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Atlanta Constitution Newspaper Archive: August 8, 1890 - Page 1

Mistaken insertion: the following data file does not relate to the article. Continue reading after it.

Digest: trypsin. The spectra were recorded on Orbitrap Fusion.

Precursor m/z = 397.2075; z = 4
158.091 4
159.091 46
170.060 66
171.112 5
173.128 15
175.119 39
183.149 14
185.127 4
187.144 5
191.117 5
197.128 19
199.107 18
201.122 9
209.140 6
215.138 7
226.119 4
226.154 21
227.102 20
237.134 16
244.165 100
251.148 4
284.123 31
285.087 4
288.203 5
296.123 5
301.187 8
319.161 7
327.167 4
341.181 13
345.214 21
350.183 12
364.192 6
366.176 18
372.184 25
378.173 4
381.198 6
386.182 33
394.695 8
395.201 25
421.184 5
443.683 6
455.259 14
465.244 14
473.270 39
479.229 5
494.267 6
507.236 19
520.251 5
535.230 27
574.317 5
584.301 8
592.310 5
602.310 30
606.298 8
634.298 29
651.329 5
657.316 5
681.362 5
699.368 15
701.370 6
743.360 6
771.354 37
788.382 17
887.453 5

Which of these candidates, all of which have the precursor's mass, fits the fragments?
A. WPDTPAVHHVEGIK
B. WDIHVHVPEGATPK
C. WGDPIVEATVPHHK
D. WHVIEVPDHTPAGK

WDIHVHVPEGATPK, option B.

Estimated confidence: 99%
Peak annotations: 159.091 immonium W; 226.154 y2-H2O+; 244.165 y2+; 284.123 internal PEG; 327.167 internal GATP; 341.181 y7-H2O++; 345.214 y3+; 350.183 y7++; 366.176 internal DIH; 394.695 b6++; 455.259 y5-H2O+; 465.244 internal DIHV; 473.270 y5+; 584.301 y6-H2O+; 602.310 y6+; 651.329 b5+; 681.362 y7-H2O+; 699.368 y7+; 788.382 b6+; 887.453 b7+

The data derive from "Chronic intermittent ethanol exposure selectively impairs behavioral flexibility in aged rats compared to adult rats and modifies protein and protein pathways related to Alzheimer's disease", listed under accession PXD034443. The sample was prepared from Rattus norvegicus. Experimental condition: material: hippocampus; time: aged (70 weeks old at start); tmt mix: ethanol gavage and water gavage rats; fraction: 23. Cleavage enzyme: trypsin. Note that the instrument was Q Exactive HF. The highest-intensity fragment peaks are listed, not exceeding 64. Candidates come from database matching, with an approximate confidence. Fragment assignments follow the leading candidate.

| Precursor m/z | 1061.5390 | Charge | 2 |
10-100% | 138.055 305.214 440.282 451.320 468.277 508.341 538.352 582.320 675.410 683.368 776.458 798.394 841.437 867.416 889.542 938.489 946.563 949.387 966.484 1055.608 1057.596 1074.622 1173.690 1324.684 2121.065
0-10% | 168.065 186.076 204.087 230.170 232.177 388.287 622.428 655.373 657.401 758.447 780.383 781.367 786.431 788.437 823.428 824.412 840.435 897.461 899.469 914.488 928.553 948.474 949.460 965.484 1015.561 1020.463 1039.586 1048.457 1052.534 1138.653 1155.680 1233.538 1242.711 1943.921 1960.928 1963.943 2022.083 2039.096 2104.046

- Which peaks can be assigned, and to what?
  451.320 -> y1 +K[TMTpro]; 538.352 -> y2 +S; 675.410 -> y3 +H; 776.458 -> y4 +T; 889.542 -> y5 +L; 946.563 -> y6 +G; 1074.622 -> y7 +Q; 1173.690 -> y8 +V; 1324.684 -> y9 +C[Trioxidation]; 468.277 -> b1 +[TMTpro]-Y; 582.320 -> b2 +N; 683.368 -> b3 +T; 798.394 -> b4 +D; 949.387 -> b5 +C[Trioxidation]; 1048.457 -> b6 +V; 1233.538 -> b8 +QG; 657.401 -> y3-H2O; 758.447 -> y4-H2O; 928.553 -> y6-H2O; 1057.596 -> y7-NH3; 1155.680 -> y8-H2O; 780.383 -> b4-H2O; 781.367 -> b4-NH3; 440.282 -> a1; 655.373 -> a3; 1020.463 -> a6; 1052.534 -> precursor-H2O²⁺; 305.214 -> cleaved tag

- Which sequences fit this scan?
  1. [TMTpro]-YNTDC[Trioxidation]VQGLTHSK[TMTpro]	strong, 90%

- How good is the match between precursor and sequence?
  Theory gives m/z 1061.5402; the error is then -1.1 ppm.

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   Atlanta Constitution, The (Newspaper) - August 8, 1890, Atlanta, Georgia                               11 VOL. XXII. ATLANTA, FRIDAY MORNING, AUGTJST S. PAGES. FKICE FIVE CENTS. IN CONVENTION ASSEMBLED. OUB DEMOCRACY, TRIED AND TRUE, Meet and Select the Party's Stand- ard Bearers heap ol big men Colonel B K. B chard- son, ol the Columbus Enquirer Sun, exer- cised a newspaper man's and had a desk to himself Directly in front of him Gus Little, Wes Murphy and Price Gilhert, other members of tho Mus- coijoo delegation Out on the e 'ses were Colonel Living- ston an interested spectator, "W A Brougliton another alliance loader, ulio rep- resented Morgan Dr Dejornotte, of Put- nam Carter Tate, of Pickons, and Ills HESBITT MD LESTER ME THE MEN dominations for the Other Ofiices r Acclamation by COL NORTHEN'S RINGING SPEECH The Kejnote of the Democratic Campaign THE STORY OF THE CONVENTION TOLD For -Oovernoi Til T NOUTHI-N of Hancock or Scent no State rill! I If COOK of Leo 1 or Tr  s convention is from top to bottom one it excellency The men selected to bear the '-tamlirl oE the r paity to victory and to servo tlio in positions of grave commended It to the hearts of all men evervwhere and at all times Pure and uudefiled democracy in tins The ot the states in the management oi their own affairs, and deter- mined distrust of all eentiallz-itlon the fearless reform ol thetanffind death to alt protection, equil ce to all sections and claesoa, ana special to noue, taxation for purposes oi revenue only, ana that fltea bj risid economy the honest eTpendittire of the public nu.nex and that only lor necessarj and constitution purposes Eternal enmity to all monopoly and ttie eta tation of the citizen above tlit i ower of mon j to oppress a currency commensurate v >mme to the wants of com morce ami prottcted by legislation from tlie Huddtii and selnsh control of cipital Such a witli sucli a of priueu can never perish ft cm the truth haB a irct tills tilth will be taught utherdtir wner e-ver huHianity has a ftieml it will be read with intir --t wherever li a de fin it! it wiJl n sjn re lil-a heart To ihese aaiiooiK i Iiuietl our laith aid far 1 ure tl e> which ecOHit It f "or a the bcned o i of wise iml t< n  i ion Tlu se aro tlie> that have rrnittn tlier (ho viul tla n h iit in nation il rfsicisilil lie worthy the great honor btst4 t i iij.on Lliem Cut me n. hav e been men wcie in tie w is lorn of tho convention eh feited They are all democrats tried an 1 true at d the ticket is one to command tht, inspect ind liearty supi ort of cry tuo J IK r of the party Per de i In all its ict minted was tho convention i s and the scenes enacted in the 1 all of tho house of lepresontatives jc-neulaj were scenes to be remembered IMega os and spectators began ariiving eailv Tl e old timers knew that seats Id suon bo it a premium and thcj catno to preempt the best positions others who new in the convention business so n learned and by 11 o clock tho inobt do liable places had been taken Familiar faces "were to be seen every where Iho Fulton count; delegation 'with gen al George A.dair at its head had the most dcs rablo '-eats in the hall, tbe front row at tho left of the speaker a desk On the opposite side sat Colc-nol Clifton the 1 war horse, of the Savannah delegation m the last house, who -will bo here again v Inle out m front were Colonel Peter Eeilly, Gazaw ay Hartrulge George Owens and other Chatham county men Fleming of the Richmond delegation, sat near them, and imneliftely across tho aisle were the Other delegates from Augusta, noticeablj pr ni ncnt among thorn "Pleas" Stovall, tho lni hant managing editor of The Chronicle, C llci rj Cohen, and others Bibb cmm y s delegates came in later, an I for a time stood back m tbo middle aisle Later, Henry Richardson, "Wish Dos au Dupcnt Guerry and others found near the speakers desk With them Jim Blouut, on his way back to "Wash, ins ton where, he viill receive hearty con gntulitions from his upon his recent renomination He had to submit to a verj grea-t deal of that sort of thing eslerdaj Another prominent Macon man stood ov er by the door leading to the clerk's old Tom Hardoman Back near thej-water tank the largest del- gation in the convention found seats That the delegation from Hancock, Colonel Korthen's home They wore for the most part sturdy farmers, and they had at their head a> man who -would be prominent in any gathering Tbat was ex Congressman Seab Reese Seab -was circulating .unong the members very freely, all of which means that he IB a candidate for tho ;radge- slup, Tvhicb. will be made vacant if Judge Sam Lumpkln goes to the supremo bench Judge Lumpkin was an interested specta- tor, and so were Hon. McWTiorter, of Ogle- thorpe, and Colonel "Worley, of Elbert, who have entered the lists against Reese Another prominent figure was Colonel Jim gmith, of Oglethorpe, Georgia's biggest Sanaejr. by tbe way, tonushesa ONFUVL PHIL COOK brotl or, who is a senatorial possibility GT Senator Ma-.sen gale, of "Waircn, whom everjbodj hero Knows, Dr >elms cx- kci per ol tho pcmtentiarj, 'who was put ting 111 good licks for JSesbitt Lester ind his son surrounded byua majority of the male population of Cobb countv Will Henderson and Walter ire theie for Tuo'ge then as Iho crowd thicl ens prominent become too numerous to mention The storv of tho convention is soon to he tol' J he j clocks ou the n rtb and south walls 10 do not cm tc inite and there is some spot ul i ion as to whu i will rule but Chairman Beiner settles it by solcctma the most advanced There weie some surpuses over the orGam zatuii Jud_.d Ividdoo who was so lc onr dmn and >oi r patriotism will prt. cive thr-r-e irr jti mvi 5ate and in VH a le 1 rtonttsliatf. the teais en t rUmed by 4 nne th it the great in ikomu, of our ILPICU t lal MLB tin ui it> of the demjcntii. i artj I icunt tlie d-tt ti n is an denee th t t  tie si homing pohtliiin who cr s tin. in f r his ajsgrn t sav etttheebtunl us sitnn To the honest and i itii tic aim I m ke with, tlie h 'ic ot hi--t< rj th xt in all and m all lands vvhtre fru 1 111 ed tlie men whop'oniru the and ci ver the tields with harvests have I in u its 1 ravcsts rs and the con ot i ure and j elul government To nil i en I comnu i  r tompoiarv chairman bv T J De Jarnette of 1'u ia. n an i the nomination was sect nded bj sever il AVilliam G of Richmond in a slu rt sj h sa 1 lie dosirei to n tin in ite a II an w ho 1 al unswervii g j stood bj the linn cip es so fir nlv, laid nvolition At 12 o clock, Chairman Robe-t Bernor, of the state democratic committee, ascended to the chair and called the convention to oidor As the echoes of hisgavol rebounded through tho contention hall, the uproar and confusion -was instantly hushed and sat with eagerness aud silenco to heat tho opening speech BEE.KER'3 SPEECH Chairman Bemer Rpofce as follows Aly lellovv Countrymen The hour fixed for vour conv emng has arrived It becomes my duty as chairman of the ei.eeutivo committee to call this convention to order I greet you today fellow citizens, in the name of a happv and progressn o people, and a united and triumphant democracy 3tis with a patriotic pleasure and gratification that I sav unto vou there is no dissension in our ranks It ib a solid phalanx for democracy in faitniul loyalty to the will of tlie party Its harmonious ranks are A Hams mov ed that a committee of nvti bo app )in ed to o cort Mr Kiddoo to the clmir and tho following names were put on tkat committee W A Harris, Ju Ige i 1 un G bo  W A Bronjiton and AY H Harrison Vltei be i c tortcl to the chair Judge IvuHooiiiile a sti 1 mg s toeh that rung like tlio Uao n etal of democrny JLIH C Kll UOO a SPEECH He w as ffrceto 1 vv th a] pla isc am he faced the a sen stnul ng at tbo speaker 3 desk I eiitleuien ol the d< noeritie convention lit 1 r tin h nor 3 u 1 tvejust conlerred ui 11 me I ret irn n y hi irtft.lt It altirds e ae--eiiilj o after a eriod of 1 le 1 1  uld KUJW by this time tl at the g v eminent hid 110 truer sons than the clemi u-its ot i Vi Uuse] ut ilnd in oM tnin v advancing to thp not in vv ir w irliko Ihej art trv our liberties under the gui-e ol law and to control our d mes tie purptMc to put aliens am ut ho vMll altei1 have voted how we It ue voted with no ipptalirum their dtcision Una i-i a trv ing time 1 litre is an old dem >erat r of which I am remind cd in this connect! the we art Lovt-ri ed the l we are governed It is a t that vvi 1 do to try our meas urrslv and if we appl> that alwajs we can t go wr  in the land I late the finances of >our stite are m a health> condition I congratulate ni as Oeor inans upon the fact that this grand old "tate can float her UebtO in tho mtrket of the with V Hardeman, seventh district, T W Akin, eichtb district J S De Jarnette, jiiinth district, Carter tenth district, H Clav Foster, State at large Washington Des- sau "and W C Glenn Sci eral other, motions were made here in rapid succession for tho com ention to adjourn until 330 or 4 o'clock, but they were ruJed Colonel "W i? Kovi'le :moved that W Northen be by acclamation, but when told that several speeches -were to be made withdrew his motion, saying he only wanted the convention to go to work KOatrSiATING COLOfciEt. NOBTHEN When Colonel John Temple Graios arose in the right of the ball and addressed the chair, everybody knew that it was to nominate the next governor of Georgia Colonel Graves was recognized by the chair Silence hovered over the coin eulion h til and around the galleries, filled with throngs of ladies and gentlemen of voices shouted "Take the stand'" Get on the rostrum! In deference to the wishes of the convon tiofl said Colonel Graves after a second s hesitation, I will take the stand Escorted to the stand by the chairman's side, Colonel spoke as follows J JHN TLMPLL S SI Ll-  i ied t u, thrust of his foes was in candor It? keen point went home with 1 ut standmn-t xlay in conquest complete tie mav niiij, Excali bur deep m the sea ent that borders his kingdom oi peace From to last Ins has 1 eeii a battle fought th >i t frh ime and won without dishonor No combination 1 a touched him, no pledge entrails no promise binds and hunting nineteen months in the liglu 11 his discord or opposition is here fitirsl [Applause J In all tries tlie people in sc emergencies pro to thi farm and between ;he plowjhandles their leaders More than two thousand jear- the Ramans called Cm- eirnatus from the p'ovv to lead their Armies to In o-ir countrj the people ciHtd fromc us farm, on. the Potoiuac.the immortal tun to lead their armies to triumph and to-preside over the destinies of the young nation History is but repeating itself We today call from tho old countv of Hancock one of her farmers ;o pres de as tne chief executive of the great of ?ieorjria As one w ho has devoted his time and -whatever ability he poisesaed to the agricultural interests of the cauutrj I jo'n, with all mv lieart in all tha hcjtv of the occasion, and tru-t and hope wa .v e brighter   ahead One word more and I ii dune To be the successor of any of Georgia's tvemor s is an honor but to be tlie successor ot John B Gordon who in many respects the greatest man Oeorpna ev er pro lucid ib an honor winch seldom ial s t the lot of man. "We feel that we present to the pe le of Georgia a man in the person of the lion W Is Northen, of the county of Hancock v, >rthv t I c hii sue- cej or Pardon me for upon vour ie These remark" occurred to me In an im- promptu manner as being somewhat germane ta the OLcas on 1 second n( mil atiouof lion W. J Northen for governor of Georgia Colonel fomith 3 speech was continually m- tcrrui ted ith applause and vv is followed with much cheer ng The convention was inclined to cut short speech making but Colonel Smith succeeded in making his MR IKJPOI.T OL EURO'S SI FFCH tfr Guerry, as a delegate from Bibb county, made a ringing speech that won golden opin- ions from overybody at the convention 1 have come to represent in part the county ot Bibb he said A countv that has been mis- construed to some extent but a countv thaulc God that is fair progressive and above all dem- ocratic Applause 1 She had her first choica fnr governor of Georgia in Hon. Thomas Hardeman but like her- self she w as. too unselfish to insist, against the democratic choice of so many other cmntiei which are in common with herself democratic through and through She conies toilav to olTcr her hiiid of" vision tint beat uj; hone he comes today uiiha t p ered and unstained, to bear from this prebence the nohle mantle that lalls from stairless el) tulders on hie own slwll be done for the man whom (he people delighted to Into tlnshigh coun cl the people send tlie question and its anbwt-r Ab the mere voice and echo of the mightv sound behind me it is mine to name William J of Ilaxeoc as the next governor oi Georgia From the mountains where libertj the fertile nelds where cotton into glori it is jours to answer 'This shall be none for the man whom the people dehghteth to honor In the midst of his speech it became evident to lus hearers that Colonel Graven -was grow- weak, as his faltering voice but feebly re- road that be and with profit and MJ result of that lease there will the near future from th it property S-0 000 a call uion evcrv member of the contention to keep order and to >rk in harmony to the good of the party [Applause THE TEMPORARY fel CRETARTES Hfii "W A Harris moved that Messrs Mark A Hardman H II Cabamas and tueono fepeer be made temporary secretaries 1 ho motion passed and tho socretanes took their i laces Somebody moved that Hon "W A Harris be a Uled to the list but be decided in his in- imitable style saj ing "I have a more honorable duty to perform which is to represent on this floor, the grand old county of Worth Some delegate moved that the democratic press be added to the list of secretaries, but tbe motion was lost failing to receive a second Hon "W A Harris, of Worth, came to be in the near future rrom tn it proper bj ,p-u vw a, vear that will be poured into your school coflera and bless the lives ot tbe children of Georgia I congratulate jou upon the lact that the dispoat tion of the question leaves Georgia today where the people may feel confident in saying that the Kmlature in the near future will neither stay as nor draw as n uch pay as they have for the last tw jears Tho disi osition of that question, and of the le -Islation that necessarily followed the new constitution of 1878 leaves us where there can be no question of the fact that the session must be bliortencd-tbe legislation diminished e are here to look back upou the w iri of the past but inostlv to link forward and see what there is in the future for Georgia for Georgians and the grand old democratic partj here today to fix a platform upon which the party of Georgia can stand and on which they to fix a platform that, In ae c( rdance with the phrase th.it comes down to us from the time of Jefferson, tlx it according to those prmunleg of democracy which we have been taught to love and which our fathers loved aud contended for fix a platform that ignores no give to the democratic pa tj of Georgia a platform that recognizes .the lariuer the lawyer the merchant, that trives to the manufacturer and to every Claw m Georgia those rights which farmers and justice demand should be given to her and whei vou have made that platform, let all demo crats stand on it [Applause] There must not cannot be a division We are here to reason together as brothers e are here to come to a conclusion that w fair that is just to all and in that day against the solid legions of democracv You have gathered here for a ereat and patriotic purpose It is on these occasions to indulge in much fraternal coun sel But a glance tells me that that this is to be a convention of work, and not of words I hardly deem it necessary to consume the time with lor harmony I look into -jour earnest, patriotic faces and i feel that the fortunes of the democratic party are safe in your loyal hands on come train all the avenues of life Vou represent all the interests of the great state fcBut varied as mav bo jour callings aud mteres s, the great heart of this convention I know warms and tfanlls with one common purpose, the success ol front. the party, the perpetuity of its principles, the. "onr -wren coodandthe glory this blessed old common- wealth. Your wisdom and patriotism will pre- serve Inviolate these great principles of toe and honest government which are embodied: m the democratic party, and which have secured to GOTO? the Inestimable blessings! enjoyed by her The creed of democracy, grounded In the divine riuht of every man to pursue unmolested and on- molesting Ms substantial happineds te. atoncethfi SlmplestandthesublimeatoSatt Itsperleotwiedoni, patnotisaaBd lustice, K IT SAHDEMAN move that a governor he nom- inated to preside over the destinies of Geor- gia." This wop greeted with laughter, and cries, "You're too fasttf "Oh, I see I'm not Sn said the gen- tleman, from, "Worthy "that last motion con- fused me W. A. moved that the roll of countiesTJB called and the names of the dele- gatea ce Rent to the dosfc. Tile motion Vie cannot afford to be discourteous fcvcry element of our party must be tairly treated Ev ery element of our party must hav e their conclusion and their ideas properly and fairly weighed. and when we have done that we can come together, and with a united phalanx advance to victory and hold out to the people of the union to see tLat Georgia is democratic votes, and neither tne uower of the bayonet nor the Infamy of the scala- Vatr can make her anything else Vpplanse So long as the white people of Georgia stand together as one party and as one man to ngnt tne battle for one side so long, gentlemen, shall the morality, shall the intellect of Georgia rule her destiny and thrill our government 1 am now ready, gentlemen to entertain a mo- tion for tb6 election of permanent secretaries for this convention Mr "W A Hams moved that the temporary secretaries be asked to serve permanently The motion carried Here repeated motions were offered to ad- journ until 3 o'clock, but they were voted down each time overwhelmingly THE ORDER OIT IffOMUi ATION3 On motion of Mr Smith, the elections were taken up in the following order 1. For Governor 2 For Secretary ot State 3 For Treasurer 4, For Comptroller General 5 For Attorney General 6 For Commissioner of Agriculture 1 For Executive Committee Mr "W C Glenn moved an amendment that a committee on resolutions he anpomted first, and that all resolutions be referred to this committee -without debate It tras also amended that committee- man be appointed irom each congressional and two Irom the state at large. Ol. BESOLCXIOSS The following committee was appointed accorilmgly Fifta ihstnct, Hofce Smith, chairman, first district, A. I Branham, second district, X. A. ttard district, M, Everett; O I. IESTEE sponded to his beautiful thoughts so roundlv shaped This created intense excitement and 011 all sides were beard expressions of svmpa thy for the gallant and eloquent orator who was undoubtedly a sick man He continued to speak however until it uos too mucli for him and staggering backward lie for being caught by those nearest to him Overcome by the intense heat he was not permitted for some moments to continue Ins speech, ind perhaps would not hav e been able to have done so then, had it not been for a motion made by some one near him that the convention adjourn want to hear the grand speech I know my friend will said Bill Harris as he supported the motion to adjourn As he heard tins, Colonel Graves bravely arose again and briefly closed his speech by placing before the convention the name of Georgia's next governor "I had au indistinct feeling that the conven tion in its kindness tow ard me was about to do something against its own ex- plained Colonel Graves afterwards, and I was determined to prevent it His brave words, as he presented Colonel Northtn s name, called forth cheer after cheer COLOLEL SMITH'S SPEECH Colonel James M Smith, of Oglethorpe seconded the nomination oi Mr JSorthen in a fitting speech He said About two ycirs ago the fanner? of Georgia becan a movement which had for its main object the improvement of their condition meiitaliv -o- cially and financially In thus helping themselves thev'had no desire to injure another cl IBS of tueir fellow citizens The constant formations of trusts combinations and monopolies made it imper- atively necesaarv for them to organize Thus the alliance was formed It w as bom of the necessities It was never intended to weaken to divide to d'arupt or m an> manner to interfere with the harmony of the democratic pirts I" order lor the creat aims and purpoaes or t] f organization to be more effectually accomplished, some of .ta members have been called upon to fill offices -of trust and honor under both our state and national govcrmients It is said a revolution has been wrought. IE BO it is certainly tho mo'it peaccaole and harmonious of any of which history gives anv account The scene which we -witness here today has, perhaps never been witnessed before In likely will not be again soon, if ever A gen- tleman is presented for the highest cmee in the sift of tne people, upou whom all classes not only can, Lut have united. TTith him everybody Is satisfied To have builded a character ea broad, so pure, is- an liono? to the whole state, and tno state does honor to herself to call, unanimously, the democracy of (reorgia without malice to anv and with d will to all "We ar  d from Hilih ar? not here simplj to o n in tliir- nominati >u of "Mr Nnrthen but we are here to to that stainless patriot our iiu- Inuittl Mipportever ultcrthia m the government ot this enij ire stdti an 1 prr him n to the per- fe t completion of his dntj to Ins God to hi3 countrv ai d his people Mr B Bateman made a brief speech is a delegate from Houston county, eulogizing Mr. LITTLF SFKAlvS Judge Frank Ij Little, of Hancock spoko as a delegate from Mr Northen s home county Ho spoke as follows, seconding tha nomination of Mr Northen Mr President Betorc this convention shall proceed to "billot on the nomination made, I CTHTO periniflaion to voicte tbe gratitude of Hancoele county for the lujrh honor 5 ou are about to conr fer tipun her son These bon-> ha.vej illustrated all the walk" of honor rnoe vor il ty a slie e the tite a governor ia tlie person ot To Al ibama she on H who became i Lii ta, "tmtur M altci T Colquitt was born upon: lit r oil li m a famous irator and f-enator ml J ith r ot Vlircd H Cohjuitt vilo hoa bv turn-1 ccn n gtn ra! L. ivcnior and t r UH ttr her >d si ep tod w two inoitumt ntal 1 niton jurist and btal m aid Ge F Pierct one of ic eloquent anil useiul preachers of anj age or c mntrv. GeorLia and Georgians have witnessed no sucn camnAipn this b or months the spirit of op- position to yur Ji n re 1 ountrj man was active. earnest and aggressive and made everv posMblo cffott to tmbo I> itselt In the person of a c .nsi iiuoui leader It aummoiied J C C Black tbf Cicero of Georgia ontori but ho declired Xt s tmmoned Clement A. Ivans one of the Knight liest heroes of the lost cause but he lifted hiuisell mt ral when his lovalty to the c >m- mission of D vine Master made him prefer obedience to the gospel call to all tbe crowns aud km donis ind honors v Inch this earth can be- Colonel Livingston was called but pre- fLrrcd to Kad the column of tho hlth C jngressional district I ast but not leabt Colonel Hardeman the old war he fr mi Bibb scented the battle from afar and leaned into the fray but buceural ed to the hand ol disease Iciving the thoupandb who honor him all over Get r0ij. to lament his disa- bihtj aiid to fear that this Our struck agle strttchcd upon the plain ISO ii or-> through rolling cl uds maj soar igain And ev crv element of opposition is spent and silent like the storm tint breaks its Jury .iLainbt the might} roek or li y >u please like tho who strikes w th 1 old but unavailing wing the tempest which hurries hi n flwaj an I every democr itic vote in et rgia here to paj tribute to tie worth of W ilham J Nor tfive aasux- auce tliat the man and the hour have met TN e cUim for C loiiel that ho merits this crowning b mor and espe- cialH the un ininnty of its be- stowal He n i Lroad minded clear headed cultured gei a man of courage conscience and conviction0 heart reaches out to every calling and (very industry that looks to the up- building of Georgia b civilization To all ho will accord equal none special favors or privilege- Ilu. life has been DP of earnu-t lab )r and useful result In evervQ field ol his college in tbe schoolroom in. the farm m the iral uplift of his, county, in tbe administration of the stute agricultural Bociety In the halls of legislati has crowned bv a jrratifvme M itli V illiaia J Northen there lus thus far been written no such word as fail Above all things he is a democrat oC the straightest sect and always has been, Ho claims his democracy as an inheritance from his> North Carolina father ana with it he savb he pot enough roein to make it Htick If he he in this I give assurance that he took from hia Georgia mother that con- secration to clQtv that courage of conviction that lovaltv to principle ivvhich vviligmake him cleave to it in everj extremity as the last and only hopo of liberty In these times of peril in this crisis as some aro pleaded to call it when beset by tj-ranny from without dissension from vi ithin, when hbertv is threatened on the one hand ind. polit e.il unity on the other h >w lortunate that here in Georgia wlsjoni, lUbt ce and moderation shall rule the hour here, with open convictions and free diseussion er ror ititexist can never prove dangerous the is left free to eombat it Her" m the forelront of the column marches our invinci- ble leader holding aloft the flag of democracy, whose principles with him are eternallj pira- mount to every other purpose or aim tion Under such r-hip uo peril can threaten, no danger can lfnbut rpt msdo democracj The larmers have built our homes, our churches, ourt sch .olhouses aiid our colleges From their rinks have come oar honored leaders in church and The> have given to tha cemuses of our people whatever was nob est m the r impulses and to them virtue and intuli- Eeuee was their highest aim Today in this i re ence let ire pav, tribute to these noble toi'ers, give dignity to labor, and the swe-t drop fourth B. H. Wiliiftms, toe crown a king Here today, in tills I wonia tc I could, proclaim and solemnize under just suca i work out one material ber people. Wnfle hatred and bitterness------------ whicli-nill lost through Ni-M'SPAPFRl -ealth anaine- ttte SIScracy tofreserro iKWSPAPi-Rr